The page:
The Houston Astros pushed all their chips to the middle of the table, trading several top prospects to Arizona for Zach Greinke, a very well-paid starting pitcher who gives Houston the best starting trio of pitchers in the game. Together with Justin Verlander and Gerrit Cole, both of whom also arrived via trades, the Astros match up favourably on the mound with any playoff opponent they will face.

American League pretenders Tampa Bay, Oakland and Minnesota made moves, but they aren’t getting to the World Series. Neither will the Cleveland Indians, though they dared to be great by swapping durable, talented but eccentric pitcher Trevor Bauer to Cincinnati for hitting punch and pitching depth from the Reds and San Diego.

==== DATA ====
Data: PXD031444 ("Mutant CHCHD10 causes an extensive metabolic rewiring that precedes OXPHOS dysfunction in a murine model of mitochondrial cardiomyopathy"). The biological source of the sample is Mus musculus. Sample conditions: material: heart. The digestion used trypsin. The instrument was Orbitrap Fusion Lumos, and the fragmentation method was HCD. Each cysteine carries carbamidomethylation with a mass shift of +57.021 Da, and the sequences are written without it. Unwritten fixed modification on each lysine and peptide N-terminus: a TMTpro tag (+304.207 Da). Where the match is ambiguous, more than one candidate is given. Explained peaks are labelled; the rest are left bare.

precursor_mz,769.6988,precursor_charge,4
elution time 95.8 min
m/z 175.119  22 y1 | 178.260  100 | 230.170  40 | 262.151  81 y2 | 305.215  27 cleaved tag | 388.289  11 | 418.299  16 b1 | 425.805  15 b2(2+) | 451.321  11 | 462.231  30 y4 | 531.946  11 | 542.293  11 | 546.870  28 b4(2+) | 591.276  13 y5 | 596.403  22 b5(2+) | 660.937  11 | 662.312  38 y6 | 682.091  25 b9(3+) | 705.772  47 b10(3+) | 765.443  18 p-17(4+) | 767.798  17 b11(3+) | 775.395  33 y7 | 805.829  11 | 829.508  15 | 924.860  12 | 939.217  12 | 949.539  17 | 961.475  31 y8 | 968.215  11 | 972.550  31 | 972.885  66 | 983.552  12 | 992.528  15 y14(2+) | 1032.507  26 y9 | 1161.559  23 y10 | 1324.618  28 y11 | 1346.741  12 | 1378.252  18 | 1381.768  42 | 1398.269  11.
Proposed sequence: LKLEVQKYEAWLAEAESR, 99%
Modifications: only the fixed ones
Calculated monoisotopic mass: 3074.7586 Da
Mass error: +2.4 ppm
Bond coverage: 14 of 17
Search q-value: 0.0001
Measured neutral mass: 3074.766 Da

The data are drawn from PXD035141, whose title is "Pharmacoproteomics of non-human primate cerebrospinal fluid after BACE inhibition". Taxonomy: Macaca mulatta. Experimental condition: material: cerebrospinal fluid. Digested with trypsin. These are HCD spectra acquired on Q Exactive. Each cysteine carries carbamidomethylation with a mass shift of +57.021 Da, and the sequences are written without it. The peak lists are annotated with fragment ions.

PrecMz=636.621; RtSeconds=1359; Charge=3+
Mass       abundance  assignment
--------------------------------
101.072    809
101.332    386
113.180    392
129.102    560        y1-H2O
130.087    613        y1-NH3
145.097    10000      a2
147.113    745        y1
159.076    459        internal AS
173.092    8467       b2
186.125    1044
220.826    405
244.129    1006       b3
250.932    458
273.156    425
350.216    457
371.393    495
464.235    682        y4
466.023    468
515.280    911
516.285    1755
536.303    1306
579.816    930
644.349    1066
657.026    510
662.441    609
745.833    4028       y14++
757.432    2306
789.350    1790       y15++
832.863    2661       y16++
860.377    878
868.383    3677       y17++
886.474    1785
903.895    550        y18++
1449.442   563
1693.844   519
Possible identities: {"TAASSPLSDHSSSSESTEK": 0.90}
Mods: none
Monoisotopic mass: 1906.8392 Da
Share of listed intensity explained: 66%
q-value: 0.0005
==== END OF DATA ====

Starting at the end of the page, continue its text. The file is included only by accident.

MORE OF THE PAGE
The Atlanta Braves got strong relief pitching help from Detroit in Shane Greene and probably strengthened themselves the most of any team in the National League.

There’s still a lot of baseball left, but football is looming ever larger on the sports horizon. In September, action on the gridiron will return to the centre of almost every sports conversation. The doldrums will be long gone.